Birthed right around the time the tail end of ’70s punk bled into the nascent futurism of the ’80s, post punk in its many guises is a genre that refuses to die.
There is something so appealing about the emotional, abrasive and angular textures of the subgenre, and there is a reason the sound has been picked up by such luminaries as Joy Division, Nine Inch Nails and The Soft Moon.
Indeed, Luis Vasquez, the lead singer of the latter band, picks at the fabric of post punk until it’s almost threadbare, resulting in a sound that is sparser than most, yet no less weighty. However, on Vasquez’s new album Deeper the musician made a concerted effort to sidestep such genre concerns: to let out something inside himself that defied easy explanation.
“With this record I just wanted to completely let go and try to express as many sides of myself and emotions as possible,” he says. “I felt like with the previous records I was kind of pigeonholed into this ‘post punk’ thing. I kind of had a particular sound and I wasn’t completely comfortable with who I was as a person. I hadn’t accepted who I was.
“With Deeper I wanted to let it all out: whichever emotion surfaced is what I would let out. That is definitely how I ended up with the piano elements and things like that, things I never thought I would do. It was just a means to discover more about myself: about being harsher on one end of the spectrum but also more subtle on the other side. It was just an exploration of extremes.”
Thematically, the album continues Vasquez’s obsession with the apocalyptic, combining harsh synths and Krautrock elements to create an aura of desolation that is as unnerving as it is inviting.
“The whole apocalyptic thing started when I was a child,” he explains. “I’ve always had recurring nightmares about the world ending. It’s interesting that they stopped for the last couple of years, but now they’ve slowly started to come back and that’s something that’s always made its way into my music: that sense of desolation.
“I spent a lot of my younger years growing up in the desert and I think that has a lot to do with those themes. Living out there kind of felt like living at the end of the world: just pure desert. The population was pretty small. I was north west of LA about an hour away from the border with Nevada. So this whole apocalyptic thing is just something I’ve been trying to figure out, but in the meantime I kind of play with it. It seeps out in my music because it’s just something that’s a part of me”
With the current end-times cloud cast by looming climate change and resource shortages, does Vasquez feel that the apocalypse is a matter of when, rather than a question of if? “Yeah!” he laughs nervously. “It’s so hard to say, but that’s at least how I feel. But that could be because of my anxiety. I could just be suffering from anxiety, so I think the worst, but I do feel that it could happen at any moment.”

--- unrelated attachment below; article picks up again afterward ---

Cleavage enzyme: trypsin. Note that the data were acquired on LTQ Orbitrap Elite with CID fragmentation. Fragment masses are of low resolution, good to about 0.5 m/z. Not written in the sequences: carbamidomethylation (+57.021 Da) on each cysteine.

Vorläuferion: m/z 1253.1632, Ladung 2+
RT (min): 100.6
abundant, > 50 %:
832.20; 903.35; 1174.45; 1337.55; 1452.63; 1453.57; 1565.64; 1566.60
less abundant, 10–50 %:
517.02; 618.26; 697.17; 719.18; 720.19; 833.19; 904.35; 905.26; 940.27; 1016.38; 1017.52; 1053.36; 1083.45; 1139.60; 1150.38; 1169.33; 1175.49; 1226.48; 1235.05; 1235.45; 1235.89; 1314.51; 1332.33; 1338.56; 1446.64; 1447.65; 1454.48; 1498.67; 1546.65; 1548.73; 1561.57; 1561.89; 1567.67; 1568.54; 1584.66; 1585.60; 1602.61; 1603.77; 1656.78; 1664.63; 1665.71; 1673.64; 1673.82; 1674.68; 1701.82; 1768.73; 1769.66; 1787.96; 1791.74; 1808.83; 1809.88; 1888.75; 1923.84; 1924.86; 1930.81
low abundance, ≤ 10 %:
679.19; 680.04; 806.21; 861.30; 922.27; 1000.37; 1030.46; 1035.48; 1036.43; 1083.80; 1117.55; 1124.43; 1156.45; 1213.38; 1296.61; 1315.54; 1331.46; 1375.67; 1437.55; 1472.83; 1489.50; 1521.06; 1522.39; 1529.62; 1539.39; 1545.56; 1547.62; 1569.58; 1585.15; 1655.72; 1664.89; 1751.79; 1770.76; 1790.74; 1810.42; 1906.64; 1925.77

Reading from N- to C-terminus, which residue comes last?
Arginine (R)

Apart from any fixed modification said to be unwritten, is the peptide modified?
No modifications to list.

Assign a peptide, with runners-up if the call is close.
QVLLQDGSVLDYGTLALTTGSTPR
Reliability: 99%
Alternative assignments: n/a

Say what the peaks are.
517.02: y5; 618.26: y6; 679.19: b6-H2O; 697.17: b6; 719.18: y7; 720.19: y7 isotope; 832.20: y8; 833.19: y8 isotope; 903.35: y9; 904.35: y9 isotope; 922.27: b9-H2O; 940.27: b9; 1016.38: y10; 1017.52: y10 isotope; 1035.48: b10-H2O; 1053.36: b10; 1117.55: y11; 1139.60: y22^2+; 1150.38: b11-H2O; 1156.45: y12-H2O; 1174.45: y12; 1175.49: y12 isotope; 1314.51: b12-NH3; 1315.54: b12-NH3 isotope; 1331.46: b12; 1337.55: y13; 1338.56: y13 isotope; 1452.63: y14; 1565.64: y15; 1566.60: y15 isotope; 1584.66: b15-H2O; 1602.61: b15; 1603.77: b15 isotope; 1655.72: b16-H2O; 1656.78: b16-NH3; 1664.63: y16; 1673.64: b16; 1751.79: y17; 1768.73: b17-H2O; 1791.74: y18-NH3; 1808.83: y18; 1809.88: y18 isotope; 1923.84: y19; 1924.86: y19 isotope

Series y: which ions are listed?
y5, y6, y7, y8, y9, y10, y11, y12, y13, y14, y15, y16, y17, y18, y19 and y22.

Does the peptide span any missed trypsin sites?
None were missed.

If the future is a bum prospect, then Vasquez is at least making the most of the present, with his upcoming Australian tour set to be followed by a trip behind the veil of state control to the exotic frontier of China. Given the logistical hoops it must take to visit such a country, one has to wonder whether Vasquez’s booking agents have been working overtime.
“I’m not too sure what’s happening behind the scenes with the agents, but it’s been a long time coming,” Vasquez says. “The only other time we’ve been to Asia was two-and-a-half years ago in Taiwan. The audiences were hard to gauge because we played a festival, so we didn’t get that true sense of connection. It wasn’t one of our personal shows, which would have made it more intimate, but the people seemed to be pretty excited about music and culture”
Between perennial touring commitments and his new home in Berlin, Vasquez seems to have adopted a somewhat nomadic lifestyle in recent years – though by semi-settling in Germany, the artist follows in a long lineage of musicians who have made the pilgrimage to the country, ranging from Nick Cave to Amanda Palmer.
“There was always something I found fascinating about Berlin,” Vasquez says. “It is quite a dark place with a dark history, and in a way it really does help me face my demons. Over time I’ve noticed that it’s kind of backfiring though because sometimes that dark mood and dark past is feeding into a little too much of who I am. I already have these dark feelings inside and so living in an environment that’s similar to myself kind of brings me down further. If I lived on a tropical island or something like that, it would be more of a yin and yang situation.
“But there’s something about Berlin that’s challenging me,” he continues. “I don’t want anything I do to be easy, so I’m intrigued by this city and its darkness. I’m trying to harness its energy. We’re very similar and I’m hoping that connection gives me some kind of breakthrough or revelation for future material and then once that happens hopefully I can move on.”